These days, many sad and worrisome things are happening in various places all over the planet. Human beings are committing arbitrary (or non-arbitrary) acts of violence, hurting and killing other human beings – from random individuals to groups of dozens and hundreds. Political structures that we were accustomed to consider solid foundations for a free society are crumbling – from erosive tendencies across Europe and the European Union to the political rise of obviously unpredictable and most likely dangerous individuals in a growing number of countries around the world.
Our world is pretty much in pieces, coherence mostly gone. The big problems we’re facing – such as terrorism and tyranny in their horrifyingly versatile appearances, climate change and the economy’s quest for sustainability, digitisation with all its blessings (and threats), or migration with its unpredictable ramifications – are multi-faceted and highly interdependent. Finding answers to these problems is a non-trivial, non-linear task.
A little less than a year ago, my first blog post went online. Since then, I published 26 posts with an average of almost 200 views and around 120 visitors for each single piece, cheerled by one article with more than 1,200 views to date. On the one hand, this puts my page nowhere in a global context. On the other hand, it paradoxically also means that whatever I post on this blog is most likely read by more people than any of the books or articles I published in print in the past. Neither observation worries me much.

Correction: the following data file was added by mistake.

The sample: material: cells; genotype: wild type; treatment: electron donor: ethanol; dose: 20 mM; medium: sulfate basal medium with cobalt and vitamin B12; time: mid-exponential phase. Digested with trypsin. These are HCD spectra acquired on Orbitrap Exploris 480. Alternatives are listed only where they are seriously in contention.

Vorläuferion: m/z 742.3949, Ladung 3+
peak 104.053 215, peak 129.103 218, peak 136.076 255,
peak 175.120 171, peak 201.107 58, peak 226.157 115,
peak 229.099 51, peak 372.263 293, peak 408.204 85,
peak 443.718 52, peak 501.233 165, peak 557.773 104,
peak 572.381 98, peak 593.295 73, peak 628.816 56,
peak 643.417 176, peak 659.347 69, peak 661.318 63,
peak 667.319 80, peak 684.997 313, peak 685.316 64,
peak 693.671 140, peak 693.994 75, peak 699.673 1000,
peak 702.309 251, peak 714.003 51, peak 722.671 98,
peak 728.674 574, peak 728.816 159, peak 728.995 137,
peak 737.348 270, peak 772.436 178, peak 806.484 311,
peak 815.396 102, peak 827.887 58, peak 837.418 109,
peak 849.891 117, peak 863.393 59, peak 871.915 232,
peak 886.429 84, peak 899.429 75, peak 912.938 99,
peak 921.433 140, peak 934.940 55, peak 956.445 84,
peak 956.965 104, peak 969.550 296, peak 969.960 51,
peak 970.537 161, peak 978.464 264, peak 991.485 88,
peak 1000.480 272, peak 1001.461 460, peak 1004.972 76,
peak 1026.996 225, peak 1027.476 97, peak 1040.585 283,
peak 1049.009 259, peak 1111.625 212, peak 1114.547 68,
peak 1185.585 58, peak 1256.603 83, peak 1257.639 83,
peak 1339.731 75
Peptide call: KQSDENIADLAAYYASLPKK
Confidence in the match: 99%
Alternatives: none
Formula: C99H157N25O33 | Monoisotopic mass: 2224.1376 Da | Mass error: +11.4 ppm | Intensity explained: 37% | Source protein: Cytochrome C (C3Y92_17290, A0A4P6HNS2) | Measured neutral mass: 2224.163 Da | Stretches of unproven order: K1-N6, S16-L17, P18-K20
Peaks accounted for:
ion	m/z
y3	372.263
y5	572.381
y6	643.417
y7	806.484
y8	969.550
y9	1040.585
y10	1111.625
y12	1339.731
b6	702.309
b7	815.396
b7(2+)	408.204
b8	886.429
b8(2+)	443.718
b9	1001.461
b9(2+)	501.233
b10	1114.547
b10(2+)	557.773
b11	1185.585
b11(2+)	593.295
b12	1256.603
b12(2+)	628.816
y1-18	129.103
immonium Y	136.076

Wer dieser Tage in Deutschland lebt, wird – gewollt oder ungewollt – zu einer Stimme in der Diskussion darüber, wie wir den Menschen begegnen, die bei uns ankommen, weil sie dort, wo sie herkommen, nicht mehr so leben können, wie sie es als menschenwürdig empfinden. Ob der Arbeitskollege aus Süddeutschland die Norddeutsche fragt: “Kommen nach Hamburg im Augenblick auch viele Flüchtlinge?”, ob beim Elternabend im Kindergarten darüber diskutiert wird, wie und was für Flüchtlingskinder gesammelt werden kann
I have a judgmental mind. As soon as something appears at the edges of its apprehension, it sets into motion its ceaseless mechanics of (re-) cognizing, classing, assessing, perceiving, exploring, absorbing, ruminating, embracing, consuming, (re-) forming, shaping, and spinning its tales of past, present, and future lives. And comes up with a firm understanding of the “something” that, just a moment ago, was nothing but a spark, a glitter, and a dewdrop.
“The demands of modern adult life”, wrote Robert Kegan in 1994, “may require a qualitative transformation in the complexity of mind every bit as fundamental as the transformation from magical thinking to concrete thinking required of the school-age child, or the transformation from concrete thinking to abstract thinking required of the adolescent”. Kegan wrote this when the internet was barely learning to crawl: In 1993, only 1 percent of information flowing through two-way telecommunication went through its channels